The original data is provided in different age groupings. For the decomposition, the age groups have to match. The COVerAGE database provides adjusted counts so that all countries conform with the age groups of South Korea, for which the age groups are 10-year age groups from birth to 80+. Specifically, counts were split using a recently proposed method tailored for this data situation [10, 11], based on the assumption that the age distributions of case and death rates are smooth; i.e., that there are no discontinuities or abrupt changes in rates over age. The S1 File show the original age groups of the data.

Case-fatality rates

The COVID-19 case-fatality rate (CFR) is defined as the ratio of deaths (D) associated with COVID-19 divided by the number of detected COVID-19 cases (N): CFR = D / N. In our application, the death and case counts are cumulative counts up to a certain date.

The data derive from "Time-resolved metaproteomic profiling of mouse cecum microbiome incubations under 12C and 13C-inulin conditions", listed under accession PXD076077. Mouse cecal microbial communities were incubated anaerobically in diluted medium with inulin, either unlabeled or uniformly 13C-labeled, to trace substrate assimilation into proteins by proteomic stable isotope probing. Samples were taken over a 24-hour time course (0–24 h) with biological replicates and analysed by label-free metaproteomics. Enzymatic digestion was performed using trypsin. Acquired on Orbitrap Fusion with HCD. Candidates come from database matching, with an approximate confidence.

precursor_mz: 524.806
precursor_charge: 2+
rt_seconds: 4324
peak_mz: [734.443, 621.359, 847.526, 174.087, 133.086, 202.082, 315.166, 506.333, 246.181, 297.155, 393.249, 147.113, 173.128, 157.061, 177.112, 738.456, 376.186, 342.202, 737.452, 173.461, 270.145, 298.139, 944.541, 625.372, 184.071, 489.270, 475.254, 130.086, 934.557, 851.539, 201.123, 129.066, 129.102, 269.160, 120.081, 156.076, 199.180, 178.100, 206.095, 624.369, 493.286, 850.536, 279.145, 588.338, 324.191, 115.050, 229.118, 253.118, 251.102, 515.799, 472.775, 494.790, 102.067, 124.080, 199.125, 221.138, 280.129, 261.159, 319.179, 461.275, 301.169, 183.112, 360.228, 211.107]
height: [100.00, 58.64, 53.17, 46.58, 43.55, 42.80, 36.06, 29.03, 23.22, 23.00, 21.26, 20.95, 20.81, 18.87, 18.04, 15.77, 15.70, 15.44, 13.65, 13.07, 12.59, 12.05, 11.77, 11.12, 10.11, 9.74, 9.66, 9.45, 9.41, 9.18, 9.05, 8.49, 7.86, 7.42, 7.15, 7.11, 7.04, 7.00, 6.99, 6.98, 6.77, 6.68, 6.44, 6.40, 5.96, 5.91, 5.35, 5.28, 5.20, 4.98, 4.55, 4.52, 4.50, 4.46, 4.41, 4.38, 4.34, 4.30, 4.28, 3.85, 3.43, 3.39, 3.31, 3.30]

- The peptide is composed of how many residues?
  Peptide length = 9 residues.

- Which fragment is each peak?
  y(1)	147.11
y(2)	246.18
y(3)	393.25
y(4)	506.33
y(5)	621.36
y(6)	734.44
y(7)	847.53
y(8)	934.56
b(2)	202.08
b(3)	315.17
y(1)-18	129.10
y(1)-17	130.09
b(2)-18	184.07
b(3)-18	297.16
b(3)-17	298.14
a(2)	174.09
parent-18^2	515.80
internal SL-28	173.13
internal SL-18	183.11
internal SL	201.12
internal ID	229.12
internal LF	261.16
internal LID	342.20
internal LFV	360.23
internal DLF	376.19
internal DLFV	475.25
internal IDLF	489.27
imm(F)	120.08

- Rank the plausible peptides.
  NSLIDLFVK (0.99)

If case counts and death counts are available by age, which is our situation, the CFR can also be written as a sum of age-specific CFRs weighted by the proportion of cases in a certain age group. We use a as an index to denote different age groups. These age groups could, for instance, be 0 to 9 years, 10 to 19 years, and so on, but other groupings are also possible. We define age-specific CFRs as ; i.e., the number of deaths in age group a divided by the number of cases in the same age group. The proportion of cases in age group a is given by . Using this notation, the CFR can be written as a weighted average of age-specific CFRs: